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The future of VR and AI were on display at the Wired Business Conference

An assistant that comes to life in a mixed reality headset and works with you to build out your schedule. A self-driving car that can calculate the speed and distance needed to safely drive through a yellow light.

Sound futuristic? Well, these things might not be so far off.

These ongoing projects were among an array of game-changing technologies revealed at today’s Wired Business Conference, where luminaries from Facebook, Magic Leap, General Motors, among others discussed how they’re creating the next generation of virtual reality and artificial intelligence, and how advances in both technologies will change the way we live, work, and interact with one another.

Rony Abovitz, CEO of secretive VR startup Magic Leap, may have stolen the show when he announced a partnership between his company and LucasFilm to bring “Star Wars” to VR and your living room, but Abovitz had much more to say about the future of virtual reality and how it will soon serve every facet of our lives.

“Our goal is to get to all-day, everyday computing,” he said. “It’s like a full-course meal. People want to eat ice cream first, but we’ll give them salad and appetizers too — all of the nutrients that make your day.”

By this he means filling your entire day — not just when you seek to escape — with “mixed reality,” the union of virtual and physical worlds where we can interact with virtual objects and even characters. Abovitz imagines not only a digital assistant overlaying a schedule on your actual bedroom, but also being able to host a real-time conversation with a friend or loved one as if she was right in your living room with you.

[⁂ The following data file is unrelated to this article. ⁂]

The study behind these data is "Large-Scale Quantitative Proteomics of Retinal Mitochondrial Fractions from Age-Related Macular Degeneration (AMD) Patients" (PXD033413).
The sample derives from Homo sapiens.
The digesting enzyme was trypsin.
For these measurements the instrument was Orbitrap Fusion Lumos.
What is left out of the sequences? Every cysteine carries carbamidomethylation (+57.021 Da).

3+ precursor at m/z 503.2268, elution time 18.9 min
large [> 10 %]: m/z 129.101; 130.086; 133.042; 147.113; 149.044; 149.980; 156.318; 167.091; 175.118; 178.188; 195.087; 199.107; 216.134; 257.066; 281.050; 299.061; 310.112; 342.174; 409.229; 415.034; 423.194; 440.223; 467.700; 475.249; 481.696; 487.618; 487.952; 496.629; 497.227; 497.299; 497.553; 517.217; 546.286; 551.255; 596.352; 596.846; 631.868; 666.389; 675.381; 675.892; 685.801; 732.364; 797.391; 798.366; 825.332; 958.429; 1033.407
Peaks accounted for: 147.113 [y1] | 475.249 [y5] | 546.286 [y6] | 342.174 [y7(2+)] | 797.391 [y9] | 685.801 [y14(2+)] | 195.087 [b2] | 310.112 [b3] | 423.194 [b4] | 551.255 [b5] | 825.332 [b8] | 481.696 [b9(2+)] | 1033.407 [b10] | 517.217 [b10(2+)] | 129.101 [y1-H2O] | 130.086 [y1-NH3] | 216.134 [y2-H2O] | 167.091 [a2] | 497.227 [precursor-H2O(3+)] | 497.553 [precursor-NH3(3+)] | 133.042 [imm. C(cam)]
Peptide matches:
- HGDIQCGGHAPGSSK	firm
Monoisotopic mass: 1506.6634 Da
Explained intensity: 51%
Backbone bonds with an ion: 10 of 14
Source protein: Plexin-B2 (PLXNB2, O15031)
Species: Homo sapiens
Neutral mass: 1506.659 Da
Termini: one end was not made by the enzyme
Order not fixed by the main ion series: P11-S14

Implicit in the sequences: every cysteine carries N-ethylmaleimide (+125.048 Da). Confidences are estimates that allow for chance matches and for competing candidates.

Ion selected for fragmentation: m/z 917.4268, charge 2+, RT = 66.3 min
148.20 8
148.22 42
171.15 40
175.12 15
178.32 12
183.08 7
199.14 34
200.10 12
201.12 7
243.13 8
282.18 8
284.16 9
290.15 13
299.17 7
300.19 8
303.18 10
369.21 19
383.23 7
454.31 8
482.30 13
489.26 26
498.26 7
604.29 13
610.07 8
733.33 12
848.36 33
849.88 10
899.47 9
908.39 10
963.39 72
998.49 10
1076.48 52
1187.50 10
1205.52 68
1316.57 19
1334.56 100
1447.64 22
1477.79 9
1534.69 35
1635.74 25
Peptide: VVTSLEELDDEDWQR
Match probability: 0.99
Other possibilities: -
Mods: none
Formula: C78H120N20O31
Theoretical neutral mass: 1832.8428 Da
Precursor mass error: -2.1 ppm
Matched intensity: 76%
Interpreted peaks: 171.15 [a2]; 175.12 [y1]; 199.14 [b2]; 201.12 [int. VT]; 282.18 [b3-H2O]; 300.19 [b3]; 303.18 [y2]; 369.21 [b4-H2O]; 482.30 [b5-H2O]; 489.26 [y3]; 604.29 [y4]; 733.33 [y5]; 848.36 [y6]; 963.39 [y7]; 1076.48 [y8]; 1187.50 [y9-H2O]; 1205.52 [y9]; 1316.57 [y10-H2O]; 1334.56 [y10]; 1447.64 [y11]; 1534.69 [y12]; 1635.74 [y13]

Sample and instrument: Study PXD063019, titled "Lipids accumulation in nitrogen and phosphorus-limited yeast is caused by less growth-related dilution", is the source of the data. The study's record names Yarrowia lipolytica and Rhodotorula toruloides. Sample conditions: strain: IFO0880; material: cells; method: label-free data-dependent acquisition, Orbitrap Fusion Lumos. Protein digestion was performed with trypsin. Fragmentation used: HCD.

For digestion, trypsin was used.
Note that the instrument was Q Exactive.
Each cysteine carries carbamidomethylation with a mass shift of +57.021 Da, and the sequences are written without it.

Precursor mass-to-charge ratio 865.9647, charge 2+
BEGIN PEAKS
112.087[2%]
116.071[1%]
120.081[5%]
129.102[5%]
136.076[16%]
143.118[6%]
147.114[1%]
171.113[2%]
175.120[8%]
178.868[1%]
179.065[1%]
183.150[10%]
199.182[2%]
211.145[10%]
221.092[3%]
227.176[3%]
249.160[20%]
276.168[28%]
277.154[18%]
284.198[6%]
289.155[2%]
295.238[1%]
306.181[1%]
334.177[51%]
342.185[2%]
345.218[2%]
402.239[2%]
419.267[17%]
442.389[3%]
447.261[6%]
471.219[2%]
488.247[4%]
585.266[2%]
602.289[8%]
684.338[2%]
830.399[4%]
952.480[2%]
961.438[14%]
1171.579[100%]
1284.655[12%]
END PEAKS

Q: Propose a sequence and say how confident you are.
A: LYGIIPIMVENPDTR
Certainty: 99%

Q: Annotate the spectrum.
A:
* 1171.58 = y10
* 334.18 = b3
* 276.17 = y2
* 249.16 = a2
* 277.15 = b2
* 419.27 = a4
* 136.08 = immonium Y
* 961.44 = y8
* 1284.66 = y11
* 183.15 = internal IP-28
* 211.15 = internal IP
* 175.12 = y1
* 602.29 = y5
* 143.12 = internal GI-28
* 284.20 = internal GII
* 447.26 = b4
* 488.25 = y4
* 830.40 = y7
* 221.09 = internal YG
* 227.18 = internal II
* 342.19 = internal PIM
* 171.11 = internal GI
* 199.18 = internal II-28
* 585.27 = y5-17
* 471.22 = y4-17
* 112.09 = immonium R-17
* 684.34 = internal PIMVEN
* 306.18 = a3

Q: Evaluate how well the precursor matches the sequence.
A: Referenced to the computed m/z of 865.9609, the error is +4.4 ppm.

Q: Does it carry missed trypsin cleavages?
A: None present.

“We’re dedicated to maintaining sacred spaces and avoiding the AR/VR dystopia that we’re all afraid of,” he said.

Machine-learning and artificial intelligence also took center stage at the conference. From Crisis Text Line’s use of machine learning to identify and prioritize troubling language to General Motor Company’s autonomous vehicles and Facebook’s development of bots that understand common sense, a trio of speakers detailed the ground-breaking efforts to replicate human neural networks in machines.

“The next step is using data to get computer to understand how world learns,” said Yann LeCun, Facebook’s Director of Artificial Intelligence. “This is predictive learning.”

“Once we figure out predictive learning, AI will make another big jump,” he added.

To get there, researchers are focusing their efforts on training computers to think and react like humans do, which isn’t so easy. Computers need reams of data and human correction in order to execute functions that we mindlessly perform, like altering course when a dog is in the road or detecting voice tones. That means we’re very much still in the picture, speakers such as LeCun, GM’s CEO Mary Barra, and Facebook’s Vice President of Messaging Products David Marcus reiterated, and the next stages of AI development will be a human-machine collaboration.

“We don’t need to hand-craft everything,” explained LeCun. “We build architecture, train it with data, and let it adapt.”

“Those techniques are the big hammer and now we can use them on any nail.”

Learn more about Qualcomm and its virtual reality initiatives.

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